Often we know that our students have motor immaturities, sensory processing challenges or struggle with self-regulation, but we don’t necessarily look at how these challenges relate to the big picture. When students give us clues that their body schema is immature or incomplete, we know that it may impact how they hold their bodies in space, or how they complete motor tasks like walking up stairs, holding a pencil or tracking a speaker. But if I’m not sure about where my own body is in space, if my sensory receptors are over or under-sensitive, it will be extremely difficult for me to build self-awareness. And how can we connect with others if we aren’t first connected with ourselves?
We know that students on the autism spectrum are often overwhelmed by the sheer amount of information they take in from the world around them, and we know that they often struggle with social skills, but consider how the two are interrelated. For these students, even the most thoughtful environment can be chaotic and dis-regulating. If I can’t make sense of my place in the environment it’s going to be almost impossible for me to make sense of how I relate to, or connect with other people in that environment. Furthermore, an overwhelming environment is a major stressor for any type of students. When students are in stress response mode, the focus is on self-preservation, not relationship building.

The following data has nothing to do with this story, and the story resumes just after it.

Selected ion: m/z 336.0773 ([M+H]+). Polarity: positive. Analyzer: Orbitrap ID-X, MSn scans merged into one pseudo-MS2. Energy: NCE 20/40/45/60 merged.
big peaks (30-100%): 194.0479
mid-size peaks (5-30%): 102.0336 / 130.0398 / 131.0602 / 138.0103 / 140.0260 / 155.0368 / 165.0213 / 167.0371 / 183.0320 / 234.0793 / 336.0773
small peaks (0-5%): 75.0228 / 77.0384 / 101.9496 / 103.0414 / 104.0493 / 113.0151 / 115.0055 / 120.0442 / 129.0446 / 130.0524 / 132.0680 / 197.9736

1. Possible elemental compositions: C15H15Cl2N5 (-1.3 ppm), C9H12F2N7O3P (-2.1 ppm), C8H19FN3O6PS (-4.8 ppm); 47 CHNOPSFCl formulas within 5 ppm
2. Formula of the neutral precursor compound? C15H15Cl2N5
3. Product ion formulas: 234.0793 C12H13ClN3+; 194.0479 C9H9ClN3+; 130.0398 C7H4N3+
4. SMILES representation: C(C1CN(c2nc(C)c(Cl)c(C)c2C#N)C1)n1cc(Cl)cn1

So as we move forward in our work with both ourselves and our students, we must first consider how we build upon this sense of self, before we expect to connect and engage in meaningful ways. The Get Ready sequences are, of course, one way we can build self-awareness and prepare to connect to others. The sequences are actually designed with exactly that process in mind. The way we use the yoga poses in our earliest sequences mimics some of the developmental movements that are associated with infancy and toddlerhood- when we are first establishing our sense of self, and refining our body awareness. As we progress through the sequences, the way we move become more sophisticated and refined, and we begin to open up, moving in ways that can help us connect beyond ourselves.
If you don’t have access to the sequences yet… what are you waiting for?!
But really, here are some other ways we can help students to build the self-awareness that is essential to their ability to truly connect:
Begin with activities that offer consistent sensory-motor input, and perhaps make use of the outside environment to influence internal organization. For example; walking or marching around the perimeter of the room, at a slow pace, with rhythmic music playing.
Engage students in consistent routines that get their bodies moving and muscles firing; having students deliver books/mail to other classrooms, pushing or pulling carts in the hallway, or helping to move desks and chairs around the classroom.
Build time in the day for students to move and activate their brain-body connections. Consider stretching or dancing between activities, or self-massage breaks.
These activities should help students to build coping chemicals and begin to support more mature brain-body connections. There are additional resources in the Member Only section of the website, and if you're looking for specific information, we encourage you to use our Q&A area.